As lawmakers on Capitol Hill revive talk of gun control following the school shooting in Newtown, Conn., a federal appeals court in Washington is taking a look at the propriety of new firearm regulations that target the sale of semi-automatic rifles.
Federal firearm authorities in July 2011 issued so-called “demand letters” to every gun dealer in Arizona, California, New Mexico and Texas, requiring thousands of retail sellers to report sales of more than one semi-automatic rifle to the same person at one time or during a period of five consecutive business days.
The federal Bureau of Alcohol, Tobacco, Firearms and Explosives, a component of the U.S. Justice Department, said the request for information arose in the effort to investigate and combat firearm trafficking along the southwest border with Mexico. A judge last year upheld the legality of the letters, which the ATF said would allow agents to trace firearms discovered at crime scenes more quickly.
The challengers in the case, which is set for a hearing today in the U.S. Court of Appeals for the D.C. Circuit, contend the reporting requirement would amount to the creation of a national firearms registry, which Congress has expressly prohibited.
The Brady Center to Prevent Gun Violence, represented by Arnold & Porter, filed a brief in support of the government in the appeals court. The plaintiffs in two consolidated suits are the nonprofit trade association National Shooting Sports Foundation and two gun retailers in Arizona. D.C. Circuit judges Judith Rogers and Karen LeCraft Henderson, with Senior Judge Harry Edwards, will hear the dispute.
“The overarching issue is the question of whether ATF has the authority to do what they’ve done here,” said Richard Gardiner, a solo practitioner in Fairfax, Va., who represents the gun retailers in the case, J&G Sales Ltd. and Foothills Firearms LLC. “Historically, the ATF has pushed the edge of the envelope to see how far they can go.”
Federal firearm licensees create records of all firearm transactions, but that information—including the buyer’s name, age and residence—isn’t automatically transmitted to the ATF. Judge Rosemary Collyer of U.S. District Court for the District of Columbia said in her ruling last year that the scope of the ATF demand letters “is sufficiently narrow to pass muster.” The letters, Collyer said, require the reporting of information that firearms sellers are already required to maintain.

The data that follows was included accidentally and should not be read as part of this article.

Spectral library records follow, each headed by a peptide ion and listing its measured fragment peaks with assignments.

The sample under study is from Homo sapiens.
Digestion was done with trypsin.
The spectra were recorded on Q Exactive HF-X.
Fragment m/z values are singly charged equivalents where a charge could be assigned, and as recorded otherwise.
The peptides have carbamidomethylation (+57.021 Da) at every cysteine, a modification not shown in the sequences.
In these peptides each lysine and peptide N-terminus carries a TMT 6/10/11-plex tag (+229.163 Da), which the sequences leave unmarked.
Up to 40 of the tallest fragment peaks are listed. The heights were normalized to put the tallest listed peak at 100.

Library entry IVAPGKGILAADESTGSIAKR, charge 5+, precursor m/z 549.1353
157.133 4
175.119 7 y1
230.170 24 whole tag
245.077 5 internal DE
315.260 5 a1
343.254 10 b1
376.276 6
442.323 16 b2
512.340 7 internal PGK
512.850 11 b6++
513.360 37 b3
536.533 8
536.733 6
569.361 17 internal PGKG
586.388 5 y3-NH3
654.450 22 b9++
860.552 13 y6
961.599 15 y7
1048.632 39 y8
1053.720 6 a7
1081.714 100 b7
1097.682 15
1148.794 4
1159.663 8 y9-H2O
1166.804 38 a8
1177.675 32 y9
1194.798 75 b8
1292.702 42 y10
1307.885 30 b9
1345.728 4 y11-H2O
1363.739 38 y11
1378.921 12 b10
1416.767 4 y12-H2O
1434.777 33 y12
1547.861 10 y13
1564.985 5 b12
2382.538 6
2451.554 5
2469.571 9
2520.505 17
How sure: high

Gun dealers have long been required to report multiple sales of pistols or revolvers, and the ATF has the authority to inspect dealer records, without a warrant, during a criminal investigation, Collyer noted. “Congress has effected a delicate balance between ATF’s regulation of firearms and the right to privacy held by lawful firearm owners,” she wrote. “ATF’s demand letter did not disturb that balance.”
Relying on the reports
Multiple sales reports, DOJ lawyers said in court papers filed in the D.C. Circuit, enable ATF investigators to quickly identify the purchaser of a suspected “crime gun” and also to detect unlawful activity. DOJ’s Michael Raab of the Civil Division, who will argue for the ATF, said the demand letters request information from only about 7 percent of the total number of federal firearms licensees in the country.
The ATF’s “efforts to investigate and combat arms trafficking across and along the southwest border were hindered by the lack of data on multiple sales of the semi-automatic rifles increasingly used by Mexican drug cartels,” DOJ lawyers said in a brief in the D.C. Circuit.
Last May, the ATF said it opened 120 criminal investigations based on more than 3,000 multiple sales reports from dealers between August 2011 and early 2012 in the four border states. Dealers in those states are required to disclose information about multiple purchases of certain high-caliber semi-automatic rifles with the ability to accept a detachable magazine.
The challengers of the demand letters, according to the Brady Center, “take the position that life-saving law enforcement leads must sit gathering dust in gun dealer files, ready to be accessed only to solve a violent crime after it has shattered families, terrorized communities and led to the destabilization of our southern neighbor.”
Arnold & Porter partner Steven Reade, representing the Brady Center, said in a friend-of-the-court brief that the challengers’ position “is wrong as a matter of law and dangerous as a matter of policy.”
The ATF demand letters, said Gardiner, who represents the firearms dealers, “are generating paper for the purpose of generating paper.” The government, he said, “is catching people who go to gun stores and fill out paperwork.”
Mike Scarcella writes for The National Law Journal, a Daily Report affiliate.